The Essential Fatty Acids

The Essential Fatty Acids: The term lipid is general term for fat or fat like substances. The lipids are group of naturally occurring substances which are important constituents of our diet, as they possess high energy value. Fat soluble vitamins and several essential fatty acid occurs in food baying good fat content. Any of a large number of oily compounds that are widely found in plant and animal issues and serve mainly as a reserve source of energy.

Esters of fatty acid with alcohol are what are referred to as fats. Fat can also be defined as, “compounds, in which one molecule of glycerol is combined with three molecules of fatty acid. Fats are insoluble in water and are highly concentrated source of energy”.

Simple Lipids

These are esters of fatty acid with alcohol. They are further classified on the basis of nature of alcohol in the structure:

1. Fats and Oils/Neutral fats/True fats: These are most abundant fats in nature, which are formed by reaction between fatty acid and glycerol. They have greater satiety value than carbohydrates, as they stay in stomach for more time. They are stored in body in form of adipose tissue. In normal man 10-20% of body weight is fat.

2. Waxes: Waxes are not so abundant. They are chemical esters of fatty acid with higher alcohols or alcohols other than glycerol. It occurs in bee wax. In vertebrates, it is secreted by cutaneous gland as protective coating.

Compounds or Conjugated Lipids

Compound lipids are esters of fatty acid with alcohol. But they additionally contain some other substances also.

Example:

1. Phospholipids: Phospholipids possess nitrogen containing base and phosphate group in addition to fatty acid and alcohol.

2 Glycolipids: Glycolipids is such a conjugated lipid which have additional carbohydrate group attached to fatty acid and alcohol.

Derived Lipids

This group includes those lipids which are obtained by hydrolysis of simple or compound lipids and they still retain lipid like properties.

Example: Glycerol, steroid, oleic acid, palmitic acid, all fat soluble vitamins A, D, E, K a included in this group only.

Saturated fatty acid

Saturated fats have all carbon atoms linked by single bond in their structure.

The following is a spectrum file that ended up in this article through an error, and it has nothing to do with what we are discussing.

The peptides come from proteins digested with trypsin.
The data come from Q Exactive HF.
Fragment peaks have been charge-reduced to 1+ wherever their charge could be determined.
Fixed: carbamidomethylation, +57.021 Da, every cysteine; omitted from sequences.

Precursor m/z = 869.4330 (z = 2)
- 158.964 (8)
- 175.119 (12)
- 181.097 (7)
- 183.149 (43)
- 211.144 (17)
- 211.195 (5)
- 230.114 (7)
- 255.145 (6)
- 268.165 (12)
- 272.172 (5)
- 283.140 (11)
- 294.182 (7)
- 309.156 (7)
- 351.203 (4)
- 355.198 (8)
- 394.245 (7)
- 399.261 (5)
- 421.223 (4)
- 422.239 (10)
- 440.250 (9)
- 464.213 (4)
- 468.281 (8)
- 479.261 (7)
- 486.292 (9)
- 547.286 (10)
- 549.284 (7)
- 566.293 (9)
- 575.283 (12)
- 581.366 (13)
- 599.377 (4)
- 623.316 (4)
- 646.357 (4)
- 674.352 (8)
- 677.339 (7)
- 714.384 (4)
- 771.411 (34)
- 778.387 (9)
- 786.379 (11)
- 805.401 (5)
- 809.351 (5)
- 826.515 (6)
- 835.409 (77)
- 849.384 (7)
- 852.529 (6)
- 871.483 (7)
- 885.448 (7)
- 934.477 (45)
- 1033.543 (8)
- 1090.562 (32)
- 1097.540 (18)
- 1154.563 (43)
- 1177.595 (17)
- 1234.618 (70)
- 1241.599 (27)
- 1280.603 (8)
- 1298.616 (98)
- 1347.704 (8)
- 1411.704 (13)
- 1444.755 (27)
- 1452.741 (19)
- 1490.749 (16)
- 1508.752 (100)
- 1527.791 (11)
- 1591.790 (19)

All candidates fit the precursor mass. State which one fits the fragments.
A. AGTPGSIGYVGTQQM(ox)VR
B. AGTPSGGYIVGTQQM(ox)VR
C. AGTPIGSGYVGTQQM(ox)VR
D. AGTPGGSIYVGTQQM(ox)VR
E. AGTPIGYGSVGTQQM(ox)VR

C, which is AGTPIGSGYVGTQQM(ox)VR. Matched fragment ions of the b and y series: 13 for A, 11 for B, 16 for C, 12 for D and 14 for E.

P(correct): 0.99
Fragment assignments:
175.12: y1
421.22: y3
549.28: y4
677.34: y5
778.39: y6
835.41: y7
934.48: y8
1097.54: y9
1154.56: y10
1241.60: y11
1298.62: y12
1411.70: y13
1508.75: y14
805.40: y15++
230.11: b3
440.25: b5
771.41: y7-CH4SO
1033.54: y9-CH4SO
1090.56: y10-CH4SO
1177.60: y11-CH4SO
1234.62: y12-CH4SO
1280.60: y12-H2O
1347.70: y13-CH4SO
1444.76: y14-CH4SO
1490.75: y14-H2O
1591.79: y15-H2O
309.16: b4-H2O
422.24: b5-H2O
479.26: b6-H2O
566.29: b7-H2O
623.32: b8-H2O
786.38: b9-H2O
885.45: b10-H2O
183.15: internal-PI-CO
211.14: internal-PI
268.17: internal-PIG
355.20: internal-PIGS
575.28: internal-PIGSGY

Example: Stearic acid, Palmitic acid

Unsaturated fatty acid

Thefattyacid whose carbon atom are linked by double bonds and have lesser number of hydrogen atoms in the structure.

Example: Oleic acid and linoleic acid.

1. Polyunsaturated fatty acids:

These fatty acids have more than one double bond in their structure.

2. Monounsaturated fatty acids:

These fatty acids contains only one double bond in their structure.

Difference Between Saturated and Unsaturated Fatty Acids

Saturated Fatty Acid Unsaturated Fatty Acid
Its structure has all carbon atoms linked by single bonds. Structure possess one or more double Table single bonds.
It has straight chain structure. It has bend at sites of double bond.
They have higher melting point. Melting point is lower.
These are solid at room temperature. They are liquid at room temperature.
They are mostly of animal origin. They are of plant origin.

Showing Predominant Fatty Acid Present in Commonly Used Oils

Fats/ Oils Predominant Fatty Acid
Coconut Saturated fatty acid
Ghee Saturated fatty acid
Vanaspati Saturated fatty acid
Palm oil Saturated fatty acid + Monounsaturated fatty acid
Olive Same
Ground nut Monounsaturated fatty acid
Mustard Same
Sesame Monounsaturated fatty acid Polyunsaturated fatty acid
Rice bran Same
Cotton seed Polyunsaturated fatty acid
Corn Same
Sunflower Same
Safflower Same
Soyabean Same

Shows the Sources of Types of Fatty Acid

Saturated fatty acid   Monounsaturated fatty acid Polyunsaturated fatty acid
Coconut oil Fish oil   Most vegetable oil
Animal fat   Olive oil Safflower, corn
Peanut oil Canola oil Soyabean, cotton
Butter   Seed, walnut, wheat germ oil

The Essential Fatty Acids | What are the essential fatty acids

Common name Number of carbon atoms Number of double bonds Typical fat source
Saturated fatty acid      
Butyric 4 0 Butterfat
Caproic 6 0 Butterfat
Butterfat 8 0 Coconut oil
Caprylic 10 0 Coconut oil
Lauric 12 0 Coconut oil, palm kernel oil
Myristic 14 0 Butterfat, Coconut oil
Palmitic 16 0 Palm oil, animal fat
Stearic 18 0 Cocoa butter, animal fat
Arachidic 20 0 Peanut oil
Behenic 22 0 Peanut oil
Unsaturated fatty acid      
Caproleic 10 1 Butterfat
Leuroleic 12 1 Butterfat
Myristoleic 14 1 Some fish oils, beef fat
Oleic 16 1 Olive oil, canola oil
Elaidic 18 1 Butterfat
Vacceric 18 1 Butterfat
Linoleic 18 2 Most vegetable oils, especially safflower, corn, soybean, cottonseed
Linolenic 18 3 Soybean oil, canola oil, walnuts, wheat germ oil, flaxseed oil

On Basis of Origin

Plant fat:

As the name suggest they are obtained from plants.

Animal fat:

These are obtained from animals.

Showing difference between Plant and Animal fat

Plant Fat   Animal fat
Plant fat have higher percentage of unsaturated fatty acid. Animal fat have greater concentration of saturated fatty acid.
They are liquid at room temperature. They are usually solid at room temperature.
They can be stored for longer period. They undergo spoilage or rancidity very fast.
They do not possess cholesterol. They have cholesterol.
Sources: Seeds and fruits. Sources: Liver and Bone marrow region, etc.
Predominant fatty acid in plant fat is oleic and linoleic acid. Predominant fatty acid in animal fat is plamitic acid and stearic acid.
Example: Olive oil, sunflower oil, coconut oil etc.   Example: Butter, Desi ghee, etc.  

Classification on Basis of Nature

Showing Clear Difference Between the Visible and Invisible Fat

Visible Fat  

Invisible Fat  

It is that fat which can be seen with naked eyes and can be easily derived out from food. It is not visible part of food and cannot be easily extracted out.
These are mainly triglycerols. It is usually hidden fat present in membrane of plants and animals, i.e. mainly phospholipids, glycolipids and cholesterol.
Easier to keep check on amount of visible fat being consumed. As this part of fat is not visible. So, this part is difficult to control.
Example: Animal fat like Butter, Desi ghee, vegetable oil, etc. Fat content of food products like milk and milkproducts, poultry products, nuts, cereal, pulses etc.